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Chateau Leoville Barton

Chateau Leoville Barton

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Chateau Leoville Barton, , France - Bordeaux
Chateau Leoville Barton
In 1826, Hugh Barton, already proprietor of Chateau Langoa, purchased part of the big Leoville estate. His part then became known as Léoville Barton. Six generations of Bartons have since followed, and continued to preserve the quality of the wine, classified as a Second Growth in 1855.

In 1983, Anthony Barton, the present owner, was given the property by his uncle Ronald Barton who had himself inherited it in 1929. Anthony Barton's daughter Lilian Barton Sartorius now helps her father in managing the estate. Together, they maintain the traditional methods of winemaking, producing a typical Saint-Julien of elegance and distinction.

Sonoma Coast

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A vast appellation covering Sonoma County’s Pacific coastline...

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A vast appellation covering Sonoma County’s Pacific coastline, the Sonoma Coast AVA runs from the San Pablo Bay to the Mendocino County border. The region can actually be divided into two sections—the “true” Sonoma Coast, marked by high rainfall, marine soils, cool temperatures, and saline ocean breezes, from which one can actually see the ocean—and the warmer, drier vineyards further inland, creating a diversity of wine styles. Contained within the appellation is the much smaller and more focused Fort Ross-Seaview AVA.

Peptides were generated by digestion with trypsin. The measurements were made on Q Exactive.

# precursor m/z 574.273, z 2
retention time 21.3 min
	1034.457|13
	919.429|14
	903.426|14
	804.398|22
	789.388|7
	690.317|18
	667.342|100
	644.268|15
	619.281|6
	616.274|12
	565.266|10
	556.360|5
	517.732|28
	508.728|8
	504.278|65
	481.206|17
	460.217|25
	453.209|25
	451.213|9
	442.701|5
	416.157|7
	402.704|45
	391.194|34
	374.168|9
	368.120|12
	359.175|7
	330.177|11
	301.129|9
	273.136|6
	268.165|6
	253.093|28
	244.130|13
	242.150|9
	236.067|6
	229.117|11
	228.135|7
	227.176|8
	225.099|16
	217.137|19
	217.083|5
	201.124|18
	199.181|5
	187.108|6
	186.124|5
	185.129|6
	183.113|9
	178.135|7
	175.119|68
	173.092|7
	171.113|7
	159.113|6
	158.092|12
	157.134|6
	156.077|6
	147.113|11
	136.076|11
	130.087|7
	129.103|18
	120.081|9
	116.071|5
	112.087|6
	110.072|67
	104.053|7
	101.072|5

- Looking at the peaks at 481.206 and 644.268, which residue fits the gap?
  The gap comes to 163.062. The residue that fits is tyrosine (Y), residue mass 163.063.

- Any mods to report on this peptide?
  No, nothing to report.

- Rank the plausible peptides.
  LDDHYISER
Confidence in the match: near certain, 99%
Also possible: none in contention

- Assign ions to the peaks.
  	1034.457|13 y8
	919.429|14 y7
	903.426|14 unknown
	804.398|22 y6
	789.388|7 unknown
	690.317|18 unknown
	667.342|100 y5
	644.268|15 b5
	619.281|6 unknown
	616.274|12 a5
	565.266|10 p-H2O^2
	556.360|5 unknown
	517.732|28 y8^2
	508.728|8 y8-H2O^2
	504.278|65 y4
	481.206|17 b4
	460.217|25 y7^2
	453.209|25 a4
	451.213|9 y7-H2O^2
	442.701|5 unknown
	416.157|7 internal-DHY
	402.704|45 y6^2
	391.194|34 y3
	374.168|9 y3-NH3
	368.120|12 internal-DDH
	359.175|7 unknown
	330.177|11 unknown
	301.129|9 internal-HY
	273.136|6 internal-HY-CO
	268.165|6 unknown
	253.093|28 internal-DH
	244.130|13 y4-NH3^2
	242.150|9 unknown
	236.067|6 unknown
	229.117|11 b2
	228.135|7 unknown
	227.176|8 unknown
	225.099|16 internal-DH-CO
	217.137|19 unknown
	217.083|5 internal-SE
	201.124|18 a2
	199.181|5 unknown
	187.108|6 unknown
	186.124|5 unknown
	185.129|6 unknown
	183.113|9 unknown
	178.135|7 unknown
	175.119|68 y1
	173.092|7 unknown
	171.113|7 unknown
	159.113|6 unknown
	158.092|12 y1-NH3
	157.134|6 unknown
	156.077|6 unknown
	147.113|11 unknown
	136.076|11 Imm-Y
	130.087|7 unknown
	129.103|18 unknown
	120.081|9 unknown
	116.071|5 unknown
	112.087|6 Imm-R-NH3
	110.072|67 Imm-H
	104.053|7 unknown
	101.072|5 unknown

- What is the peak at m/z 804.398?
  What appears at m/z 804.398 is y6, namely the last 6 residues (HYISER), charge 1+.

Sonoma Coast is highly regarded for elegant Pinot Noir, Chardonnay, and, increasingly, cool-climate Syrah, with high acidity, moderate alcohol, firm tannin, and fruit that is rarely overripe. One of the most favorable sites within the region is the Petaluma Gap, where a break in the coastal mountain range allows Pacific winds and fog to funnel through and cool the vineyards.

Pinot Noir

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One of the most difficult yet rewarding grapes to grow...